“And about equality, although we are very developed it still does not exist (...) And you’ve seen it on TV, in the news. TV speaks of equality between men and women, and also between the nationalities, but that does not exist yet...” (Ch10)

The presence of a 17-year-old man of in the group -which is one of the potentials the focus group method- made it easier for participants to express their concern for education and training in equality as cornerstones in the progressive disappearance of the sexist values that promote violence against women. In that regard, they identified adolescence, with the establishment of the first relationships, as a key moment in the foundation of the values associated with these behaviours, consolidated with myths such as “romantic love”. They insisted a lot on gender balance in this education in an intergenerational dialogue:  

“Both men and women should receive education; it should not always be directed to women” (Ch15);

“In my environment, in adolescence, boys were not sufficiently informed” (Ch8);

They also insisted on the necessary mainstreaming of this education:  

“It’s not that we can do a 15-day long little gender-based violence workshop per year and we have fulfilled our mission” (Ch13).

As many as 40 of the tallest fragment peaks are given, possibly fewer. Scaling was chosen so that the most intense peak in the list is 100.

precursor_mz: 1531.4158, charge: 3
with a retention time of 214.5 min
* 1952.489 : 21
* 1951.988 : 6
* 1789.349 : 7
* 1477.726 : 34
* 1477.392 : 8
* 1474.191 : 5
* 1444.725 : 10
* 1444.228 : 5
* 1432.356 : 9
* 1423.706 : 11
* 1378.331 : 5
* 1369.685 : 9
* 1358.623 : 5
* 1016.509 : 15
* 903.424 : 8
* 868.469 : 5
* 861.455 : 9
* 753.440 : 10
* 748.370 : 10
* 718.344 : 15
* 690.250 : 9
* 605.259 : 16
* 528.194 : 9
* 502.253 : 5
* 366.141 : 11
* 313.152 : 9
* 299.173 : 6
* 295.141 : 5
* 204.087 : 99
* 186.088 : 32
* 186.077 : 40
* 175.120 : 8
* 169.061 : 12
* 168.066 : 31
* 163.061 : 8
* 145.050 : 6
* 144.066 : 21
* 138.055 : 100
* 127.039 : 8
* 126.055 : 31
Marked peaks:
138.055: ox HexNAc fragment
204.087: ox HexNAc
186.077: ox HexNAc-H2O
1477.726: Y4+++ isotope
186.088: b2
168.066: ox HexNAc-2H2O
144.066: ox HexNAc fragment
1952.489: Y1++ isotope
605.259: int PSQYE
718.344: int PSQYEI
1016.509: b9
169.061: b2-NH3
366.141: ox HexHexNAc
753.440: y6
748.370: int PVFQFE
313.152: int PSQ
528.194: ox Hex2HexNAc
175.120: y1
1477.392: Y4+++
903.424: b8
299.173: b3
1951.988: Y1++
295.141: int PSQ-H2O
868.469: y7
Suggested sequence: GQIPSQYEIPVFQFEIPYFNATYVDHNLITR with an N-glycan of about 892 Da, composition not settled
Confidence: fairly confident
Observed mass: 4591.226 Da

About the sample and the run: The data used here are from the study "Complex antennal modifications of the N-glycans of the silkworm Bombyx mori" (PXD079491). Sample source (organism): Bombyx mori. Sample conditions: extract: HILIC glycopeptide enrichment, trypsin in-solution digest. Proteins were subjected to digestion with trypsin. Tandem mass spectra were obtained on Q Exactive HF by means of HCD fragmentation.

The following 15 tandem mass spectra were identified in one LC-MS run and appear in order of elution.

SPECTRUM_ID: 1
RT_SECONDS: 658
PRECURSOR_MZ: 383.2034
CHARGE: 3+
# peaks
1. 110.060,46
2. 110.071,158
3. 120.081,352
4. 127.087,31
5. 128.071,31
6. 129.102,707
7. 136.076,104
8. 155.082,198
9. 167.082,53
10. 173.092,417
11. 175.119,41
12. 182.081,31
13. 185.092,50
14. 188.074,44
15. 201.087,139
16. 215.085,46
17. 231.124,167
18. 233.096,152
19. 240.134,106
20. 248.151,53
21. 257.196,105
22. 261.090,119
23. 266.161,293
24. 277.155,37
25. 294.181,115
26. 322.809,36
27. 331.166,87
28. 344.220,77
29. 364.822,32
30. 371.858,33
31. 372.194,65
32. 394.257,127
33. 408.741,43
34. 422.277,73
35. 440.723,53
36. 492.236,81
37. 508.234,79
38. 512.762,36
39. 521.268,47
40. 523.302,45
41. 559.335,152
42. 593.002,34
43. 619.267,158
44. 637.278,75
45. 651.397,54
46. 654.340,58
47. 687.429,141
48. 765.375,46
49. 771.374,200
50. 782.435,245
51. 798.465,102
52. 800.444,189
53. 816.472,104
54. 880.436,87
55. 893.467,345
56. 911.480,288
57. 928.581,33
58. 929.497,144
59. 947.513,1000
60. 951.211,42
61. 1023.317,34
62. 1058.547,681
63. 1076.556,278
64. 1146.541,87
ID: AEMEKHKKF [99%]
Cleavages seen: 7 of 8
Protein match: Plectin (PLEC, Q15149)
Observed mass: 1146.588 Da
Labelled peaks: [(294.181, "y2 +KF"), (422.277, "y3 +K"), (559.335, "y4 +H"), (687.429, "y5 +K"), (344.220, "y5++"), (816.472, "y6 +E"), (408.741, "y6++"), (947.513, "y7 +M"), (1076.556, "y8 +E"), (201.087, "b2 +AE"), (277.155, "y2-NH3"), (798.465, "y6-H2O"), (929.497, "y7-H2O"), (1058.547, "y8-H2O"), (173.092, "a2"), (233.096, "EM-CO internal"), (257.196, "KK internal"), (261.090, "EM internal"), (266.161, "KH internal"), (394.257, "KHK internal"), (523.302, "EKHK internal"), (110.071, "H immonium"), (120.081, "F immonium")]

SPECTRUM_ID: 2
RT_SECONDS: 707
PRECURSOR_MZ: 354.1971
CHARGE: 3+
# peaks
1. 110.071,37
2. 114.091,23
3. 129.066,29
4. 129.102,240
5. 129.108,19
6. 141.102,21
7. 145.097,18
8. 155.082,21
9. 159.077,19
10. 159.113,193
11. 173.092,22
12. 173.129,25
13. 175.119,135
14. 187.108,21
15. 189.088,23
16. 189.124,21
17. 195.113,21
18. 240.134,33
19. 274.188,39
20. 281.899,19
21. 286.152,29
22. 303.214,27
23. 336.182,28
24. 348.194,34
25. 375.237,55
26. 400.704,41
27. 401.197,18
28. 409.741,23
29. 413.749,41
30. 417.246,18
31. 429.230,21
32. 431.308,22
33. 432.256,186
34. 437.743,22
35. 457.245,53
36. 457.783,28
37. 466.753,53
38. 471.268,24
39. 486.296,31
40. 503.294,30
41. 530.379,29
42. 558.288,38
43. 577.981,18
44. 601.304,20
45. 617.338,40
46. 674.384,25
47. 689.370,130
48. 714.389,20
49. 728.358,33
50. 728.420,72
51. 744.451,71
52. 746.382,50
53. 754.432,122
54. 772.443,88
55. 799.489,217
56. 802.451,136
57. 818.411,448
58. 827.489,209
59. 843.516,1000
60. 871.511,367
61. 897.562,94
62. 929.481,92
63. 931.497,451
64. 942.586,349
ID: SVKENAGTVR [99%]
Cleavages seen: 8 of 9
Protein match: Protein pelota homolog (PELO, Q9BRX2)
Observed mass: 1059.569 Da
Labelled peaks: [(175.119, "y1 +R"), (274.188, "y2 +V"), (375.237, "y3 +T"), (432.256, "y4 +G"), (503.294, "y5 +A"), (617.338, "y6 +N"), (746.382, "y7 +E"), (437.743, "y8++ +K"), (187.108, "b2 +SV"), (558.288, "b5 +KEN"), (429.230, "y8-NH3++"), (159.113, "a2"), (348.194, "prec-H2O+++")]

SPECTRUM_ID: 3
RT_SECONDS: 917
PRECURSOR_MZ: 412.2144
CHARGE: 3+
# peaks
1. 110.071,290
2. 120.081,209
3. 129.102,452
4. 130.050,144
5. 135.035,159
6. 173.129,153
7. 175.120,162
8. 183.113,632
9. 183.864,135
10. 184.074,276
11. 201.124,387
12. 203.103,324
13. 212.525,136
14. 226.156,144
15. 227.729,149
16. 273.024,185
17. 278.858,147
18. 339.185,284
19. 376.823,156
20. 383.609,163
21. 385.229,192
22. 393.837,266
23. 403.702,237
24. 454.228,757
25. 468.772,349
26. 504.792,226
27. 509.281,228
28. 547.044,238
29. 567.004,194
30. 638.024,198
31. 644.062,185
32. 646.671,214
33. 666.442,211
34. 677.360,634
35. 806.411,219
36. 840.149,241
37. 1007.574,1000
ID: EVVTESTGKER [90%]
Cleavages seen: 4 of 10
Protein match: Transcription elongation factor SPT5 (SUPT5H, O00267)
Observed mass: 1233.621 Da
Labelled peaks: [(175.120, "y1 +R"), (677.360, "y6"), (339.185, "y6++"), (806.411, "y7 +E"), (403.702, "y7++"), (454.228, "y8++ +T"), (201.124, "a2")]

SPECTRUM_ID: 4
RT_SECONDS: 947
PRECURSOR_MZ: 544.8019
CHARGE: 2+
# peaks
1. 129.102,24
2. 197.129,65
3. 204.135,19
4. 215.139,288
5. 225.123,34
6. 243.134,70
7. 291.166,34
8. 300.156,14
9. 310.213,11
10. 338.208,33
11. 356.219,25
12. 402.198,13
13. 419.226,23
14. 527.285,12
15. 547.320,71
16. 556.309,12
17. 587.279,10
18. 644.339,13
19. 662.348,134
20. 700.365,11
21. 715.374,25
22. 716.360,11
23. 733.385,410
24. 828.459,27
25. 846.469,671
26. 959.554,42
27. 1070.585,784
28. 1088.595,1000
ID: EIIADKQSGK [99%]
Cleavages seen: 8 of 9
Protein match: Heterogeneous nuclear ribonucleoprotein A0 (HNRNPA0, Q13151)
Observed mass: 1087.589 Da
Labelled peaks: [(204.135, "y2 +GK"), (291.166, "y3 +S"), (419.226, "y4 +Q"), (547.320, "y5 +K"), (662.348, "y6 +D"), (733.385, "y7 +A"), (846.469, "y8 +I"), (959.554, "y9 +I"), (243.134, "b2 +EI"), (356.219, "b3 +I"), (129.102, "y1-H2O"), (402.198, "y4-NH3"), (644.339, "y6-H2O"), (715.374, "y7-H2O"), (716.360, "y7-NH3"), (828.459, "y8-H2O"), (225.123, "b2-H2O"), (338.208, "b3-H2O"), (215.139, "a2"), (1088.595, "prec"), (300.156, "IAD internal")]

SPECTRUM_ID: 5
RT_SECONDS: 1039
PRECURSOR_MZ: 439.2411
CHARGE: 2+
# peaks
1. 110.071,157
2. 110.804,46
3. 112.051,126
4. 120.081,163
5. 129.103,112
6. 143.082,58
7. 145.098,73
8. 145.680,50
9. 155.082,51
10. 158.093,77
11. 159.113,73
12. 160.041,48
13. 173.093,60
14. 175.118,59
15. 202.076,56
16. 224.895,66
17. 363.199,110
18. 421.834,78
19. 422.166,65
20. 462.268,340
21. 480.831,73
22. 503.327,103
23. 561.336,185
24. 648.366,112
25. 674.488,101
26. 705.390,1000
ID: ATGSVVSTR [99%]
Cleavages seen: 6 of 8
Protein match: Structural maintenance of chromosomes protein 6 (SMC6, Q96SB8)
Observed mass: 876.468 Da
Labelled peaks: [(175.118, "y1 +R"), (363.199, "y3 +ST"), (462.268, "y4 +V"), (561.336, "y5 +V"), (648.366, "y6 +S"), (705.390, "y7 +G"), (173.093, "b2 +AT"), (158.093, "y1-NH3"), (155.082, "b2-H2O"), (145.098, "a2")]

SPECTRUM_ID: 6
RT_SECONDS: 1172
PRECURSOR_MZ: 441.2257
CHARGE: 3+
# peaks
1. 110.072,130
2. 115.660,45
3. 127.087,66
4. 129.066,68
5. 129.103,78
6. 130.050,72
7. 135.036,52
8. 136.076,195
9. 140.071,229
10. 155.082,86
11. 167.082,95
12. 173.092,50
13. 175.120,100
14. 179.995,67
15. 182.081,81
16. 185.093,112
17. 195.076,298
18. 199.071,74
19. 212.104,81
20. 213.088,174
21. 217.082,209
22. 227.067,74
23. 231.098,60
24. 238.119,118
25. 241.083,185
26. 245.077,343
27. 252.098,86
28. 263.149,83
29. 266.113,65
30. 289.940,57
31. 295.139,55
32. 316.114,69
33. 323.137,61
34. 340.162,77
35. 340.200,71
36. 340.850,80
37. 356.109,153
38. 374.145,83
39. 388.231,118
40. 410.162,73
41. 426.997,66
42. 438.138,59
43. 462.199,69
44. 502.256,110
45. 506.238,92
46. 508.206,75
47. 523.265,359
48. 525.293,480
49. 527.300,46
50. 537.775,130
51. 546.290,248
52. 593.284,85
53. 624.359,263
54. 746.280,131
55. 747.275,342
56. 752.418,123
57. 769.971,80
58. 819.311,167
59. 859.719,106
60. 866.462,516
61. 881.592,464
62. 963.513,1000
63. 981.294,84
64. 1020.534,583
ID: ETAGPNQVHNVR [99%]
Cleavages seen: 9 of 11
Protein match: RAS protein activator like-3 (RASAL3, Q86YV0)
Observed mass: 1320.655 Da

3.1.5. Málaga’s men’s focus group

This group was composed of seven members, aged between 23 and 64, of which five were employed, one was unemployed and another one was retired. One of the participants only had elementary education and the remaining had university studies. The countries of origin of participants included Spain, Nigeria, Morocco and Argentina.

Targeting some general assessments about the tone and style of the news, members of the group stressed a shared sense of homogeneity between the news showed to them and the rest of the news broadcast on television:  

“one after another” (MA7);

“the structure is the same, the statistical question, whether I report it or not...” (MA7);

“it is true, is like a statistic only” (MA2).

More specifically, participants shared their opinions about the consequences that these formal issues can have in terms of loss of impact on the population:

“... at the end the news story loses all its effectiveness” (MA7);

“No, I think the news get people’s attention, or that it generates a state of opinion” (MA1);

“The aseptic way in which the news stories are presented causes all the opposite, desensitisation” (MA3)

Going beyond the tone of the news, the details provided by the news piece were qualified as “morbid”, as well as expendable or unnecessary strictly speaking: “It is filling stuff” (MA7 and MA2), you could hear repeatedly, when participants connected the decision to include these details with the inherent demands of the operation of television.

Participants reacted unanimously to the allusion to the proceedings on battering and gender-based violence that end up in acquittal in the news story titled “Condemnatory sentences”. For them, this news story lacks clarity, the data provided are confusing and do not explain the factors that justify that rate of acquittals: